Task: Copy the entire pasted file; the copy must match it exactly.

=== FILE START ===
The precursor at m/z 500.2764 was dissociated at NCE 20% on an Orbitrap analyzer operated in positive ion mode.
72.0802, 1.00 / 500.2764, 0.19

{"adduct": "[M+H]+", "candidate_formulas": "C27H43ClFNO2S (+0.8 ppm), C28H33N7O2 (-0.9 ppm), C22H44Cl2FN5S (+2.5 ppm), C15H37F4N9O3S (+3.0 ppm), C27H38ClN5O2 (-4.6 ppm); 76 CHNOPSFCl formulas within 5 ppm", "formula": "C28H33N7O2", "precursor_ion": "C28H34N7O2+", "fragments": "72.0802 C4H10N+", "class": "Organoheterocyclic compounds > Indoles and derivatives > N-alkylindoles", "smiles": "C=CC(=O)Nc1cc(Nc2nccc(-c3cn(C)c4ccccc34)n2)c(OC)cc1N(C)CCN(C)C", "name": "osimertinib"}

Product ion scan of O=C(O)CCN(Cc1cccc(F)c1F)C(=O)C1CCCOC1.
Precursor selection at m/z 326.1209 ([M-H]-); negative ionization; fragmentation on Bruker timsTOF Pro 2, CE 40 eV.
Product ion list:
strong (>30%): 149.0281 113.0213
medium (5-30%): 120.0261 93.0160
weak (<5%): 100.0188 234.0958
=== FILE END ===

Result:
The precursor at m/z 500.2764 was dissociated at NCE 20% on an Orbitrap analyzer operated in positive ion mode.
72.0802, 1.00 / 500.2764, 0.19

{"adduct": "[M+H]+", "candidate_formulas": "C27H43ClFNO2S (+0.8 ppm), C28H33N7O2 (-0.9 ppm), C22H44Cl2FN5S (+2.5 ppm), C15H37F4N9O3S (+3.0 ppm), C27H38ClN5O2 (-4.6 ppm); 76 CHNOPSFCl formulas within 5 ppm", "formula": "C28H33N7O2", "precursor_ion": "C28H34N7O2+", "fragments": "72.0802 C4H10N+", "class": "Organoheterocyclic compounds > Indoles and derivatives > N-alkylindoles", "smiles": "C=CC(=O)Nc1cc(Nc2nccc(-c3cn(C)c4ccccc34)n2)c(OC)cc1N(C)CCN(C)C", "name": "osimertinib"}

Product ion scan of O=C(O)CCN(Cc1cccc(F)c1F)C(=O)C1CCCOC1.
Precursor selection at m/z 326.1209 ([M-H]-); negative ionization; fragmentation on Bruker timsTOF Pro 2, CE 40 eV.
Product ion list:
strong (>30%): 149.0281 113.0213
medium (5-30%): 120.0261 93.0160
weak (<5%): 100.0188 234.0958